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Monday, March 25, 2013

Maladaptive Social Self-Beliefs in Alcohol-Dependence: A Specific Bias towards Excessive High Standards

Emotional and interpersonal impairments associated with alcohol-dependence have been recently explored, but the distorted cognitive representations underlying these deficits remain poorly understood. The present study aims at exploring the presence of maladaptive social self-beliefs among alcohol-dependent individuals, as these biased self-beliefs have been recently shown to play a crucial role in the development and maintenance of other psychopathological states (social anxiety and depression).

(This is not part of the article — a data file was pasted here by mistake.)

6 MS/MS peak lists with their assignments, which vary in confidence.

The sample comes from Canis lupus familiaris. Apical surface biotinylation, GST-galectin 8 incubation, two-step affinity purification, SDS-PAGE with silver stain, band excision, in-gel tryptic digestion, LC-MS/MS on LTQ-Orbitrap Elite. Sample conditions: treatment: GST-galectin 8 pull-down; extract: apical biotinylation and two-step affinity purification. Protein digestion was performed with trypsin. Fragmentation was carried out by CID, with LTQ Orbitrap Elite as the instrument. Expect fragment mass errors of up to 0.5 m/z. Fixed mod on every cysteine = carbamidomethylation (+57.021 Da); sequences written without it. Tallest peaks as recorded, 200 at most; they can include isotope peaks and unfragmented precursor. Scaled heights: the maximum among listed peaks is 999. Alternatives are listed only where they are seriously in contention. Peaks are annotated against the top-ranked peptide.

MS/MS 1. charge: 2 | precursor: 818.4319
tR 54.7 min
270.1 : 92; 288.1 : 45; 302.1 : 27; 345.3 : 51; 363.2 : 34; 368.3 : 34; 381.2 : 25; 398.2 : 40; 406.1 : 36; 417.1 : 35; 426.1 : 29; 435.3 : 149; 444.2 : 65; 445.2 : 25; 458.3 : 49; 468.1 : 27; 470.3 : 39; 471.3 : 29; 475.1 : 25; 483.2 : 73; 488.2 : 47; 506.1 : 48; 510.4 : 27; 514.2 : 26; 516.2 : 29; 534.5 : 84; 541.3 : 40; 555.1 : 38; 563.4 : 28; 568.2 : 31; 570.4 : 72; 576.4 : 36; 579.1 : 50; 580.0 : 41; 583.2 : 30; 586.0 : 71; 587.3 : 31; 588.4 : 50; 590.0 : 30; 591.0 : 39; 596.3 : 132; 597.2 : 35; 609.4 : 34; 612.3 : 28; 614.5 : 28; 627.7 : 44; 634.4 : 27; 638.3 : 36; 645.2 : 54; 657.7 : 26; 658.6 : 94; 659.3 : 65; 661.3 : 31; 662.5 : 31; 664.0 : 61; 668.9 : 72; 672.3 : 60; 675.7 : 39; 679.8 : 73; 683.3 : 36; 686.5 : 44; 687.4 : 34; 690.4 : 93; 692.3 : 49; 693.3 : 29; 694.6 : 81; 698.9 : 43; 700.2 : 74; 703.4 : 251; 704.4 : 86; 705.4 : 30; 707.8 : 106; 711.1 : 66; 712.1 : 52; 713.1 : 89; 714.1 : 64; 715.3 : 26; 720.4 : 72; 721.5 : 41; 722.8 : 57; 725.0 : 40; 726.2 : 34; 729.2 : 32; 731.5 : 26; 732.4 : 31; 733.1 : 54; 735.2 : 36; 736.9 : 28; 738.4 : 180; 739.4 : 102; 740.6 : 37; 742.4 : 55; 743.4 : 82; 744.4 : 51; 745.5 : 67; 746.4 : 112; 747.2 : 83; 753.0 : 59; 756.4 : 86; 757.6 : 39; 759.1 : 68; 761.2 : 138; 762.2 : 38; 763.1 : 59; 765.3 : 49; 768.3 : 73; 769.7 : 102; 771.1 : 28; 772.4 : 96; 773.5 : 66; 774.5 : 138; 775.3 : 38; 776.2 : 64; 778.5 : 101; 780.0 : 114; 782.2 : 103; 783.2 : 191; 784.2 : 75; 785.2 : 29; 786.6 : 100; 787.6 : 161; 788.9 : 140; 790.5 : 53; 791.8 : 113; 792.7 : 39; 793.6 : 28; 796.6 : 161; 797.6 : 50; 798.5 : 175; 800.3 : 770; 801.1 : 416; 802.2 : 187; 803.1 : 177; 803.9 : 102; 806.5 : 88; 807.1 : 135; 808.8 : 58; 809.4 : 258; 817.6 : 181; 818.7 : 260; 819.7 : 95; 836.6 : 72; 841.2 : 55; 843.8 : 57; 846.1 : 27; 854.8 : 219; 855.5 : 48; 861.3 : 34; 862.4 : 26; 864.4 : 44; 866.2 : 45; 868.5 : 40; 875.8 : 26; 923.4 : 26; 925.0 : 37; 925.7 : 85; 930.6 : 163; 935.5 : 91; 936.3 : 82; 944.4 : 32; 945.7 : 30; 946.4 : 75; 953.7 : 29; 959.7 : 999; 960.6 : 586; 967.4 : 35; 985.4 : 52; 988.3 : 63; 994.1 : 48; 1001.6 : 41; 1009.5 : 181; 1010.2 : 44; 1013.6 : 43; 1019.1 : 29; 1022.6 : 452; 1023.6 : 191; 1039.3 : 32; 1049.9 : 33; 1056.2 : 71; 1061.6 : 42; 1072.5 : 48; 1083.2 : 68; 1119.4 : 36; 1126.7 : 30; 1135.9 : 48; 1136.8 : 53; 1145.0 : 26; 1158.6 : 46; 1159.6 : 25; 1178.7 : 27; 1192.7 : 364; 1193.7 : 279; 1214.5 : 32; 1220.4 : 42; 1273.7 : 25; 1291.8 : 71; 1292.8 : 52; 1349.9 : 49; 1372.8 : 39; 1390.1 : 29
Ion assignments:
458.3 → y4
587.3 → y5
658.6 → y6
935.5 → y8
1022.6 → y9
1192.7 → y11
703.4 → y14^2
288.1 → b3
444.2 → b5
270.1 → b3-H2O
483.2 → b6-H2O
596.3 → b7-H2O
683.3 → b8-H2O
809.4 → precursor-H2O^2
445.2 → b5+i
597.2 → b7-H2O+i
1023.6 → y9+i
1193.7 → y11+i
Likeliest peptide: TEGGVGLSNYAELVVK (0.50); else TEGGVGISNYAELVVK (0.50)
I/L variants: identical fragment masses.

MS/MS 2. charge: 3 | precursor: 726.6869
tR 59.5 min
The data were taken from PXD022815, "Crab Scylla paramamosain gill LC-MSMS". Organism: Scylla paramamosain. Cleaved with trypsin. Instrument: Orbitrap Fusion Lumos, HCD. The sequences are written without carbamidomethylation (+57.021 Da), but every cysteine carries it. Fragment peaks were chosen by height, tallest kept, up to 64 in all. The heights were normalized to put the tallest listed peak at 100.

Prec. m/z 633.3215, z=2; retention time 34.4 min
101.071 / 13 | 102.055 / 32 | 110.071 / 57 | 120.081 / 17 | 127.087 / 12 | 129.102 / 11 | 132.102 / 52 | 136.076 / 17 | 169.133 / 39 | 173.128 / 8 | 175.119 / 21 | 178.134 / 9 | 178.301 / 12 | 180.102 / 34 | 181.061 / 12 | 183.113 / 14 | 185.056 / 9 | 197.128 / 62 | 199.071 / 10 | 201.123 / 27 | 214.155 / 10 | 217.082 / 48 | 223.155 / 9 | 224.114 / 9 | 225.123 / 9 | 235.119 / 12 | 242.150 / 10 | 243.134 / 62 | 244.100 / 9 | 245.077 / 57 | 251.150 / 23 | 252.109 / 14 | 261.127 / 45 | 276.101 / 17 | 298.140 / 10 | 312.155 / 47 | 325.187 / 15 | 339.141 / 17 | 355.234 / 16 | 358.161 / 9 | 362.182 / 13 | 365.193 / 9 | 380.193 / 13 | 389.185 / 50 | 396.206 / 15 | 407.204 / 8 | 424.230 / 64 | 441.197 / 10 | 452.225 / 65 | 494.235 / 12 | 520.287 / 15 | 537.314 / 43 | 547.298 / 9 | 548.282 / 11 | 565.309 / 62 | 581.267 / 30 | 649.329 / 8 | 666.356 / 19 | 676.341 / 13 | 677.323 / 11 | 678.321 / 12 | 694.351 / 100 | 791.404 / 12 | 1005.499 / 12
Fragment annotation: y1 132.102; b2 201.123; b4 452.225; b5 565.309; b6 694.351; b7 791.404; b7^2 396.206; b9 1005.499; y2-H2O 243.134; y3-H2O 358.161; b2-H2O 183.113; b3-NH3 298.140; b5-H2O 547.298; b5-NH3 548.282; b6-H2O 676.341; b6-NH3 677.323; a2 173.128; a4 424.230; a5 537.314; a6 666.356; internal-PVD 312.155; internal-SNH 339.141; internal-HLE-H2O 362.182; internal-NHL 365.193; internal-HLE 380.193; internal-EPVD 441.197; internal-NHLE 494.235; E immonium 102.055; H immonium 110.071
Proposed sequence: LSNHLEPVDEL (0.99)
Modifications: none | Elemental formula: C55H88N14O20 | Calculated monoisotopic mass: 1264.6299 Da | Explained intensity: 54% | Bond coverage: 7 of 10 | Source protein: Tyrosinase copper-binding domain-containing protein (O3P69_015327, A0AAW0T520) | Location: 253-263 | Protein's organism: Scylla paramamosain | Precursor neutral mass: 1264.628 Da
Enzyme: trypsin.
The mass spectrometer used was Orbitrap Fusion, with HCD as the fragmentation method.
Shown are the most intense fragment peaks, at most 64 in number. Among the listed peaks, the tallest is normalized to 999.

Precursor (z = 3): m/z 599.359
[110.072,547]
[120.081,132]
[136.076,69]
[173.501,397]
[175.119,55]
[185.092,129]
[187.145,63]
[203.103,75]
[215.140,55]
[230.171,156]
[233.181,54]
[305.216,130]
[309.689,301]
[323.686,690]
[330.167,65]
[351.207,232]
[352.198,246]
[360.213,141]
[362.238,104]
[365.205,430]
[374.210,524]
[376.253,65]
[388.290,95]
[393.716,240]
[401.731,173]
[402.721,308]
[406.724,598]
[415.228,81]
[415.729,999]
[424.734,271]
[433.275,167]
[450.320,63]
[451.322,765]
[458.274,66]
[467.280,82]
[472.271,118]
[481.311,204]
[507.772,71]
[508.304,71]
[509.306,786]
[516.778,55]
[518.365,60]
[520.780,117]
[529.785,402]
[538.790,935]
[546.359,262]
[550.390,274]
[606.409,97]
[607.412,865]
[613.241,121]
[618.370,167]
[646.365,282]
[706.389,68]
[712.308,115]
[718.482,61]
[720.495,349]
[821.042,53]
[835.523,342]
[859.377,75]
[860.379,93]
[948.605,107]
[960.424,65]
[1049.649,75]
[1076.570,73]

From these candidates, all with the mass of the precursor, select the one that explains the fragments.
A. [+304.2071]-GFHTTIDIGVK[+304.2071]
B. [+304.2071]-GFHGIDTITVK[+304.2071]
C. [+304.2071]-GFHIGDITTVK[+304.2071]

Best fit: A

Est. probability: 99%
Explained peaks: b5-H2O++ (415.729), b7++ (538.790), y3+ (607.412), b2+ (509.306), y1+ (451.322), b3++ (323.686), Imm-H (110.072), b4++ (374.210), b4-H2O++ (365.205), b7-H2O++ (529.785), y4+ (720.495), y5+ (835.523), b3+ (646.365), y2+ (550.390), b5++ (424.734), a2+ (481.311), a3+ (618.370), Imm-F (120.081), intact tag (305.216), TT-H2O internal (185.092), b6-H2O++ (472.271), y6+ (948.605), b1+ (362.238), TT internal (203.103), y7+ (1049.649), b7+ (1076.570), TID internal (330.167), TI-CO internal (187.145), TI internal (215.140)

Twenty-five recently detoxified alcohol-dependent participants and 25 matched controls filled in self-report questionnaires evaluating maladaptive social self-beliefs, interpersonal problems and several comorbid states (anxiety, social anxiety, depression). As compared to controls, alcohol-dependent individuals showed higher scores than controls for the three subcategories of maladaptive social self-beliefs (high standards, conditional beliefs and unconditional beliefs). Our key finding was that when comorbidities were controlled for, alcohol-dependence was associated with a specific bias towards exaggerated high standards in social contexts. Moreover, these high standards beliefs were strongly correlated with interpersonal problems.

These results provide the first insights into the influence of cognitive biases on interpersonal problems in addictive states, and suggest that maladaptive self-beliefs could have a central influence on the development and maintenance of alcohol-dependence.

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